A Change of Mind On Climate

Dear Congressman Hultgren,

I was unable to attend the constituency session you held with the League of Women voters. We have common ground, based on reports, and that’s heartening. As you, I’m loath to give up on the improvements to the environment we’ve seen since the 1970s and pleased that you oppose this administration’s proposed budget cuts to the EPA.

On another matter, I’d like to relate a story of a climate skeptic, whose criticism once sat near the core arguments of those denying anthroprogenic climate change. His perspective threw doubt “on the very existence of global warming,” by his own admission.

Richard Muller, a noted physicist at the University of California Berkeley, didn’t accept that the historical data showed abrupt and fast-rising global temperatures — the so-called hockey stick data. The data must have been misused, misunderstood, or misapplied, he argued. Something must be wrong, he argued, as such an abrupt and rapid change just didn’t make sense to him — until, he did the science himself, funded in 2011 by a grant from Charles and David Koch.

I won’t get into the circular debate on how chaotic science would be if every scientist refused to acknowledge peer-reviewed science until they had done the work themselves. But, that’s what Muller did, and the results marked a sharp turnaround in his outlook on global climate change.

“My total turnaround, in such a short time, is the result of careful and objective analysis by the Berkeley Earth Surface Temperature project, which I founded with my daughter Elizabeth. Our results show that the average temperature of the earth’s land has risen by two and a half degrees Fahrenheit over the past 250 years, including an increase of one and a half degrees over the most recent 50 years. Moreover, it appears likely that essentially all of this increase results from the human emission of greenhouse gases,” Muller wrote in a New York Times op-ed in July 2012. (The emphasis is mine.)

This is an important episode in science and the debate about global climate change. I’ll side with science on human-caused climate change (and, yes, the consensus is overwhelming in the range of 97%); Pope Francis, who says climate change is the moral challenge of your time; the Pentagon, which cites climate change as its foremost security challenge; and, I could go on.

And, true, as you noted, the quest to right this ship is to advance our knowledge and use of sustainable energy resources and decrease reliance on burning fossil fuels. I’m encouraged by advancements in solar energy, even the ironic decision of the coal industry museum to install as solar grid.

The statement, as reported, that you made that climate change is real but you’re unconvinced that humans are causing it leads us to complacency instead. This point is now the tip of the argument for those who would blunt action in service to expanding oil, gas and, even, coal production and use. Companies have billions of dollars in booked assets sitting in the ground, assets that bolster stock values and multi-million dollar executive bonuses. This is where the money really places its weighty thumb on the scales of debate.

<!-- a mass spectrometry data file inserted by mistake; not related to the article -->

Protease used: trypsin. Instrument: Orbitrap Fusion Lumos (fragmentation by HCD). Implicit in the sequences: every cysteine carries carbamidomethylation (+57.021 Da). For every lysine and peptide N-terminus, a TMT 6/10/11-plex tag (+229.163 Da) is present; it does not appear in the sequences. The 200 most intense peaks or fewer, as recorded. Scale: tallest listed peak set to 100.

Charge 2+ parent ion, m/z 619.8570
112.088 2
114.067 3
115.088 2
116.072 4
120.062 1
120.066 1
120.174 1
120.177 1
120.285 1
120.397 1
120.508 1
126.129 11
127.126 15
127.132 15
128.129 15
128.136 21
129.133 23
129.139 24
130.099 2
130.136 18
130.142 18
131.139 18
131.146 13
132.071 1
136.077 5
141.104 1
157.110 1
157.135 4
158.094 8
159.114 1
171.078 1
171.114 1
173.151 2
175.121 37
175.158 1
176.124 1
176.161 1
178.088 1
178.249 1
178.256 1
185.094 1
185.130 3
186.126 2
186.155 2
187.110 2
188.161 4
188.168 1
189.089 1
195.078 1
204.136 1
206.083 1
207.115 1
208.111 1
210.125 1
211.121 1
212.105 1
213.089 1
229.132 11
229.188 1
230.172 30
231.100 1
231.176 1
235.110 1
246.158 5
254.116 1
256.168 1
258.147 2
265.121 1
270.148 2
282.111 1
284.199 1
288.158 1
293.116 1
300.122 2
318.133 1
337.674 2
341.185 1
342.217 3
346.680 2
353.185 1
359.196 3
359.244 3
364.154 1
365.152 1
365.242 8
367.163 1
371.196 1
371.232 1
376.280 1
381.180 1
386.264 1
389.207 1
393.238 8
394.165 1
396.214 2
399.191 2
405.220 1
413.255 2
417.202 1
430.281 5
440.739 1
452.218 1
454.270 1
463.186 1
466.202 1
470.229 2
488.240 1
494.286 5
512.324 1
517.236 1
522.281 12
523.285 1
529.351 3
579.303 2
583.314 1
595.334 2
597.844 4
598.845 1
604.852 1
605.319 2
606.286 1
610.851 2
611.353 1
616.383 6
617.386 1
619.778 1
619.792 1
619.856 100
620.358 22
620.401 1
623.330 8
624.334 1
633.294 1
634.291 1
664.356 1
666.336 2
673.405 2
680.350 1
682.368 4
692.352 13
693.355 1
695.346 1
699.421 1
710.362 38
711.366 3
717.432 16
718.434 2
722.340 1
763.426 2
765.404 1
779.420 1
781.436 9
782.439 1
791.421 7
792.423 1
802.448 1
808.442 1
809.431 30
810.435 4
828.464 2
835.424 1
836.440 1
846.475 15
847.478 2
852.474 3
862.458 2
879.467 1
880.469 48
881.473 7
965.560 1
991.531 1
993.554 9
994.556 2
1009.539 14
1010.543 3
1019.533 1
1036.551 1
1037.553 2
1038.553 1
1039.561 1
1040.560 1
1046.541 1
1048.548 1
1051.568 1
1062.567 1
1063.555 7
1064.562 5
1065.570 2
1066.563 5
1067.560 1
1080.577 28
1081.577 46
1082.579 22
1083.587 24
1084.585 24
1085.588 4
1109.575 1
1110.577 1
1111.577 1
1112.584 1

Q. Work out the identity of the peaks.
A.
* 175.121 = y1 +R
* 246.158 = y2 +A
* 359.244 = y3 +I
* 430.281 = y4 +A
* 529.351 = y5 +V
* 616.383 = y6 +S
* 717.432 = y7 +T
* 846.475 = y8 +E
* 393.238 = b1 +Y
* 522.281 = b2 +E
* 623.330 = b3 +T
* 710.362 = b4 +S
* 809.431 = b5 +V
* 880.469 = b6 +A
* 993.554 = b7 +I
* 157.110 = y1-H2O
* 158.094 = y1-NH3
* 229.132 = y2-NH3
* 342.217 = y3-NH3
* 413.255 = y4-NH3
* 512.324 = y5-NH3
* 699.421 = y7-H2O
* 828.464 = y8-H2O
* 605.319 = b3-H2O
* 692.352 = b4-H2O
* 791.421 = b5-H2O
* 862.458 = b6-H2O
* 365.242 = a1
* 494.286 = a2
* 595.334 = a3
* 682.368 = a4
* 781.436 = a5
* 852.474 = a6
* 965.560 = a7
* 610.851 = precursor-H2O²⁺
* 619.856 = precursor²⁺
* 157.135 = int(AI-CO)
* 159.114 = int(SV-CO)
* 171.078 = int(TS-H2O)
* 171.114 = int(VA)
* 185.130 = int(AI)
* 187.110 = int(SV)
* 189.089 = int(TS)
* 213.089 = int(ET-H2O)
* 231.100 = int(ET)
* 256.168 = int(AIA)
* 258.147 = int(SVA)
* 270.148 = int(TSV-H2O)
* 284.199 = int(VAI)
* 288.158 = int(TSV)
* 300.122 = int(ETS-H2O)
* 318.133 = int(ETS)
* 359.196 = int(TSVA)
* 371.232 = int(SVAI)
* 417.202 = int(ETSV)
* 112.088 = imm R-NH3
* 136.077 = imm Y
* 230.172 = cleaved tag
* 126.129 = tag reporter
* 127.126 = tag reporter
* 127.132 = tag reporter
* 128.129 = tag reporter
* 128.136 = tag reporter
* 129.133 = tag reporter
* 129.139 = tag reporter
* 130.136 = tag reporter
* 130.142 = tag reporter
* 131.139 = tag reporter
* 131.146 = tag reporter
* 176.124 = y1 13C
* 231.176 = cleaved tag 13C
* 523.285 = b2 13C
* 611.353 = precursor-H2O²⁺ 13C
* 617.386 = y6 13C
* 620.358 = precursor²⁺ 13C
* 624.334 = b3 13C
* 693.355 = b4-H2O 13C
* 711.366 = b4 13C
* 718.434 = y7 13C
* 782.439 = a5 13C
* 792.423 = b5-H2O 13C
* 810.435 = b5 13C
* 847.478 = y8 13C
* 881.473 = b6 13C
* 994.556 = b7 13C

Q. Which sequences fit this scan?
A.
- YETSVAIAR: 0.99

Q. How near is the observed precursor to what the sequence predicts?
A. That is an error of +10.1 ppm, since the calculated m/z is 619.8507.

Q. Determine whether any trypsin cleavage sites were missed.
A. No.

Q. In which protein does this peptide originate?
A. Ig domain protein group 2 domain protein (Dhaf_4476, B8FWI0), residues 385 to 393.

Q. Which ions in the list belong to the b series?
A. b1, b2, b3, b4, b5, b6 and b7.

We don’t have time for complacency and even Exxon and Shell argue that the US must stay in adherence to the Paris Climate Accords. Can you join us in this fight? Perhaps you’d like to join the bipartisan Congressional Climate Solutions Caucus to do more where you can, in Congress.

Best to you,
Jack Shipley

Member, McHenry County Citizens Climate Lobby
Owner, Conscious Cup Coffee Roasters, Crystal Lake, IL


Two years ago, I was diagnosed with Parkinson’s, and this past week my neurologist at Rush Presbyterian Movement Disorder Clinic, Dr. Aikaterini Kompoliti, asked me about anxiety. I admitted that my visits often resulted in a bout of anxiety as in other patients I saw my future.

“But you don’t know their issues. Perhaps they have don’t have Parkinson’s.” she said. Why, she asked, would I transfer another person’s condition to myself?

Getting into my head is perilous. Lots of bats in there, I said.

My mind creates stories that describe my future. While my Parkinson’s is mild to moderate, I’ve met people with more advanced cases and, yes, dwelling on their conditions generates anxiety as I perceive how my condition may evolve.

I’m self-sufficient, mobile, don’t fall down, and have but a mild left-side tremor. I occasionally drive past my destination if distracted.

I’m not going to dwell on my anxieties. Anxiety dims the smiles of my grandchildren and mutes the volume of their laughter. It chills the warm hand I hold close.

Anxiety won’t go away. I can’t banish it and, as Roseanna knows, my temperament can be sharp-edged when it rises. I can talk about it but I don’t want to do so frequently.

I’ve thought a bit since about Dr. Kompoliti’s question and my response. Afterwards, we had chatted about the keen hopes in recent science, and the worries about deep 20% cuts to research at the National Institutes for Health. I’ll place a call to my representative about that; it feels better to do something.

On Tyranny

History shows us that tyranny doesn’t arrive in the cloud of a hopeful revolution or an invasion, but most often we invite it through the front door, engage it to sit with us, agree with its fears, and find ourselves surprisingly captive by our own actions.

Listen a bit to Timothy Snyder, Yale history professor, author of seminal work on the Holocaust, and a little book titled “On Tyranny.” He offers much on YouTube, so take advantage and gain some understanding of our current times.

The sun sets on a million wonders

Samara sunset 2

From the south end of Playa Samara but sunset anywhere along this divine beach is splendid. Next time, though, I’m going to try long exposures to see how the water will form across the rocks.